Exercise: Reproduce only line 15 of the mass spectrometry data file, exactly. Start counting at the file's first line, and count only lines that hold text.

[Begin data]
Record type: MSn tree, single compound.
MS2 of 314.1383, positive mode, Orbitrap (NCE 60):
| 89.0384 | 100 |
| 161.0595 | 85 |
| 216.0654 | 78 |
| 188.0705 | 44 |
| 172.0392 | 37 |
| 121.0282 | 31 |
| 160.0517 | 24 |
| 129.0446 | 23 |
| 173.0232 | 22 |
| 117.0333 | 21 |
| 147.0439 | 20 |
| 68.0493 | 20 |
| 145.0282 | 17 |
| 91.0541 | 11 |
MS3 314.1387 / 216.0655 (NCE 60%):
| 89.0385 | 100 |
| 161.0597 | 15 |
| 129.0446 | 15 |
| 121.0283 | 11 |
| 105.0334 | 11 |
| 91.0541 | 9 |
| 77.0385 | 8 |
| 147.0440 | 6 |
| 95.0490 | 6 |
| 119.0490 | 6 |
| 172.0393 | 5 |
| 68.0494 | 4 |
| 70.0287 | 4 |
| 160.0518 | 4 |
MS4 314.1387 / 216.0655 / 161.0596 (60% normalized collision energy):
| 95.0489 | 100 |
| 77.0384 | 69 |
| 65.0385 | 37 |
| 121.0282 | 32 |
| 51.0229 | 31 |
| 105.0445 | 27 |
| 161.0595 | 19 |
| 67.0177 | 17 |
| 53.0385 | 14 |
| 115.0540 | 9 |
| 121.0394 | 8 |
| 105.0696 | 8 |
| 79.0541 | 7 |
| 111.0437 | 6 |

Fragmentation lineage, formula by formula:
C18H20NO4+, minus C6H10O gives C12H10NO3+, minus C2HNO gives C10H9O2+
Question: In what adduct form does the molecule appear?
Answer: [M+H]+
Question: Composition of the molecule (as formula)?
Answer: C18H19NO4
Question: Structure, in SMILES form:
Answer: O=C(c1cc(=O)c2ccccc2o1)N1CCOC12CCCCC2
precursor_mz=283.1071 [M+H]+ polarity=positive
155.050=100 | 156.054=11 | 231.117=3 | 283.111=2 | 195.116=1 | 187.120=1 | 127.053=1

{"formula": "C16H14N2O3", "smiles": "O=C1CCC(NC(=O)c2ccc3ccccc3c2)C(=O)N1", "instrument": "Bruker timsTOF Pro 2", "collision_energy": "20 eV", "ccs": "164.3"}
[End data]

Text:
| 145.0282 | 17 |